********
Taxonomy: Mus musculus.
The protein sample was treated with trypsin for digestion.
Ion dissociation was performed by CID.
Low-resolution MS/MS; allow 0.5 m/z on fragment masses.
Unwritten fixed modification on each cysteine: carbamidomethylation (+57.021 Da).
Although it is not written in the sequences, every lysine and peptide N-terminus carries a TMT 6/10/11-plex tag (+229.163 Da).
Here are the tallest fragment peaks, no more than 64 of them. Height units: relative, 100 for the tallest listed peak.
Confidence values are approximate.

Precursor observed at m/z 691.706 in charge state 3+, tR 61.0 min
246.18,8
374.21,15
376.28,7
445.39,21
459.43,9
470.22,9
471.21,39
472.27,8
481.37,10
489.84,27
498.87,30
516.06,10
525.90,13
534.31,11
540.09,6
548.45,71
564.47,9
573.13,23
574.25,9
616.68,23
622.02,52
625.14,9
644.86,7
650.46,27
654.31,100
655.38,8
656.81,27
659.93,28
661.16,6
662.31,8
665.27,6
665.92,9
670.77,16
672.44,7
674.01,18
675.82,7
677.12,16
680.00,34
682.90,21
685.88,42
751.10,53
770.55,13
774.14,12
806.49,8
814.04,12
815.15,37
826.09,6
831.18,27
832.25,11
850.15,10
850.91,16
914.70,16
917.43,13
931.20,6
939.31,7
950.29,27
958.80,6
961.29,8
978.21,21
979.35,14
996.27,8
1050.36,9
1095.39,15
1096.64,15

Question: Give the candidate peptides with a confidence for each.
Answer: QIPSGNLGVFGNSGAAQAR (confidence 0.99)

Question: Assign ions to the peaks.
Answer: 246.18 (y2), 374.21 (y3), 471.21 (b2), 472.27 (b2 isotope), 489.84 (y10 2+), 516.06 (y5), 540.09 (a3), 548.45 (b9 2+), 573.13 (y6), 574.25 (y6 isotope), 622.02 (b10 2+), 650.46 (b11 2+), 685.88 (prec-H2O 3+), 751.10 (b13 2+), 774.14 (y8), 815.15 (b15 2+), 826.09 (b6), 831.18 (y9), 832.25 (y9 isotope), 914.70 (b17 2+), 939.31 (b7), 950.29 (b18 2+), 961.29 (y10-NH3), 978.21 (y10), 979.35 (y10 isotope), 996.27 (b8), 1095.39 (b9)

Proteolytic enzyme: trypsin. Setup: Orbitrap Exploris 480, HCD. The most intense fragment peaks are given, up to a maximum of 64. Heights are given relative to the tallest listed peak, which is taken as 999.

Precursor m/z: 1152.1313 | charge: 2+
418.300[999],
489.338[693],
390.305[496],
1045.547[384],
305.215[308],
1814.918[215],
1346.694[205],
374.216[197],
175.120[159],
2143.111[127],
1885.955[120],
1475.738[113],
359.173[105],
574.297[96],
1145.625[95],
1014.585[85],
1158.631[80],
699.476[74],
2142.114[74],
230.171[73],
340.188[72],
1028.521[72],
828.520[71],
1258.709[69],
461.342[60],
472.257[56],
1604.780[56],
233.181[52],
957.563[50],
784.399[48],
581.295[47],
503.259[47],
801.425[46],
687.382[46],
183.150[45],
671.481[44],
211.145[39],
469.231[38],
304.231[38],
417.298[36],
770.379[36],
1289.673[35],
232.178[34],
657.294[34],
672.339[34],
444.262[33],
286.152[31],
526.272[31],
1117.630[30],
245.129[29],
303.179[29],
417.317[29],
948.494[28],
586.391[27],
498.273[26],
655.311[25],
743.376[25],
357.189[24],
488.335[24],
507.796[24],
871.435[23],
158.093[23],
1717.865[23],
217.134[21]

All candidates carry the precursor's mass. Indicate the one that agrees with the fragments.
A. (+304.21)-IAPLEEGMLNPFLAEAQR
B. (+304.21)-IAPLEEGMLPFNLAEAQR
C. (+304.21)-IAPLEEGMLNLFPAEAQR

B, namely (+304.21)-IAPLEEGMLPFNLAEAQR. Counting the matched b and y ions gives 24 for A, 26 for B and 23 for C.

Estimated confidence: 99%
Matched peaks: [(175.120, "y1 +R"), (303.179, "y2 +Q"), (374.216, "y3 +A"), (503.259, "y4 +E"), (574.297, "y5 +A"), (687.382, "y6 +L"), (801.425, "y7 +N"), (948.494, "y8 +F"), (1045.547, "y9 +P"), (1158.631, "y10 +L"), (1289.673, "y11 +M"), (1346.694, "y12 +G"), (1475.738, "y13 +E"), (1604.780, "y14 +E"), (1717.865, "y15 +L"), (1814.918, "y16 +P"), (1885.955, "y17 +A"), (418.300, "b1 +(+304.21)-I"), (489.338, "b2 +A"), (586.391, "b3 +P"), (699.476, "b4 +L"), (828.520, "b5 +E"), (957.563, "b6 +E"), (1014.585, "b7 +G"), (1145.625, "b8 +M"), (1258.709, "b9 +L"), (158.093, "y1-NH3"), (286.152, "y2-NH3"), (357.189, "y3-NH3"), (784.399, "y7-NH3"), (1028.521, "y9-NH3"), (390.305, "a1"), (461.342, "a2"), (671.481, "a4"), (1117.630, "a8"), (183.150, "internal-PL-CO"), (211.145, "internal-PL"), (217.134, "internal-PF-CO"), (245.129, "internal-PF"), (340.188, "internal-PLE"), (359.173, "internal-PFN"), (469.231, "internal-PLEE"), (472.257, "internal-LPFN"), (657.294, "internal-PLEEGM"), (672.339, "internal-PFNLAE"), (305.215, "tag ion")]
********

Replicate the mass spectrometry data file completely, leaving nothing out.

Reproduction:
Taxonomy: Mus musculus.
The protein sample was treated with trypsin for digestion.
Ion dissociation was performed by CID.
Low-resolution MS/MS; allow 0.5 m/z on fragment masses.
Unwritten fixed modification on each cysteine: carbamidomethylation (+57.021 Da).
Although it is not written in the sequences, every lysine and peptide N-terminus carries a TMT 6/10/11-plex tag (+229.163 Da).
Here are the tallest fragment peaks, no more than 64 of them. Height units: relative, 100 for the tallest listed peak.
Confidence values are approximate.

Precursor observed at m/z 691.706 in charge state 3+, tR 61.0 min
246.18,8
374.21,15
376.28,7
445.39,21
459.43,9
470.22,9
471.21,39
472.27,8
481.37,10
489.84,27
498.87,30
516.06,10
525.90,13
534.31,11
540.09,6
548.45,71
564.47,9
573.13,23
574.25,9
616.68,23
622.02,52
625.14,9
644.86,7
650.46,27
654.31,100
655.38,8
656.81,27
659.93,28
661.16,6
662.31,8
665.27,6
665.92,9
670.77,16
672.44,7
674.01,18
675.82,7
677.12,16
680.00,34
682.90,21
685.88,42
751.10,53
770.55,13
774.14,12
806.49,8
814.04,12
815.15,37
826.09,6
831.18,27
832.25,11
850.15,10
850.91,16
914.70,16
917.43,13
931.20,6
939.31,7
950.29,27
958.80,6
961.29,8
978.21,21
979.35,14
996.27,8
1050.36,9
1095.39,15
1096.64,15

Question: Give the candidate peptides with a confidence for each.
Answer: QIPSGNLGVFGNSGAAQAR (confidence 0.99)

Question: Assign ions to the peaks.
Answer: 246.18 (y2), 374.21 (y3), 471.21 (b2), 472.27 (b2 isotope), 489.84 (y10 2+), 516.06 (y5), 540.09 (a3), 548.45 (b9 2+), 573.13 (y6), 574.25 (y6 isotope), 622.02 (b10 2+), 650.46 (b11 2+), 685.88 (prec-H2O 3+), 751.10 (b13 2+), 774.14 (y8), 815.15 (b15 2+), 826.09 (b6), 831.18 (y9), 832.25 (y9 isotope), 914.70 (b17 2+), 939.31 (b7), 950.29 (b18 2+), 961.29 (y10-NH3), 978.21 (y10), 979.35 (y10 isotope), 996.27 (b8), 1095.39 (b9)

Proteolytic enzyme: trypsin. Setup: Orbitrap Exploris 480, HCD. The most intense fragment peaks are given, up to a maximum of 64. Heights are given relative to the tallest listed peak, which is taken as 999.

Precursor m/z: 1152.1313 | charge: 2+
418.300[999],
489.338[693],
390.305[496],
1045.547[384],
305.215[308],
1814.918[215],
1346.694[205],
374.216[197],
175.120[159],
2143.111[127],
1885.955[120],
1475.738[113],
359.173[105],
574.297[96],
1145.625[95],
1014.585[85],
1158.631[80],
699.476[74],
2142.114[74],
230.171[73],
340.188[72],
1028.521[72],
828.520[71],
1258.709[69],
461.342[60],
472.257[56],
1604.780[56],
233.181[52],
957.563[50],
784.399[48],
581.295[47],
503.259[47],
801.425[46],
687.382[46],
183.150[45],
671.481[44],
211.145[39],
469.231[38],
304.231[38],
417.298[36],
770.379[36],
1289.673[35],
232.178[34],
657.294[34],
672.339[34],
444.262[33],
286.152[31],
526.272[31],
1117.630[30],
245.129[29],
303.179[29],
417.317[29],
948.494[28],
586.391[27],
498.273[26],
655.311[25],
743.376[25],
357.189[24],
488.335[24],
507.796[24],
871.435[23],
158.093[23],
1717.865[23],
217.134[21]

All candidates carry the precursor's mass. Indicate the one that agrees with the fragments.
A. (+304.21)-IAPLEEGMLNPFLAEAQR
B. (+304.21)-IAPLEEGMLPFNLAEAQR
C. (+304.21)-IAPLEEGMLNLFPAEAQR

B, namely (+304.21)-IAPLEEGMLPFNLAEAQR. Counting the matched b and y ions gives 24 for A, 26 for B and 23 for C.

Estimated confidence: 99%
Matched peaks: [(175.120, "y1 +R"), (303.179, "y2 +Q"), (374.216, "y3 +A"), (503.259, "y4 +E"), (574.297, "y5 +A"), (687.382, "y6 +L"), (801.425, "y7 +N"), (948.494, "y8 +F"), (1045.547, "y9 +P"), (1158.631, "y10 +L"), (1289.673, "y11 +M"), (1346.694, "y12 +G"), (1475.738, "y13 +E"), (1604.780, "y14 +E"), (1717.865, "y15 +L"), (1814.918, "y16 +P"), (1885.955, "y17 +A"), (418.300, "b1 +(+304.21)-I"), (489.338, "b2 +A"), (586.391, "b3 +P"), (699.476, "b4 +L"), (828.520, "b5 +E"), (957.563, "b6 +E"), (1014.585, "b7 +G"), (1145.625, "b8 +M"), (1258.709, "b9 +L"), (158.093, "y1-NH3"), (286.152, "y2-NH3"), (357.189, "y3-NH3"), (784.399, "y7-NH3"), (1028.521, "y9-NH3"), (390.305, "a1"), (461.342, "a2"), (671.481, "a4"), (1117.630, "a8"), (183.150, "internal-PL-CO"), (211.145, "internal-PL"), (217.134, "internal-PF-CO"), (245.129, "internal-PF"), (340.188, "internal-PLE"), (359.173, "internal-PFN"), (469.231, "internal-PLEE"), (472.257, "internal-LPFN"), (657.294, "internal-PLEEGM"), (672.339, "internal-PFNLAE"), (305.215, "tag ion")]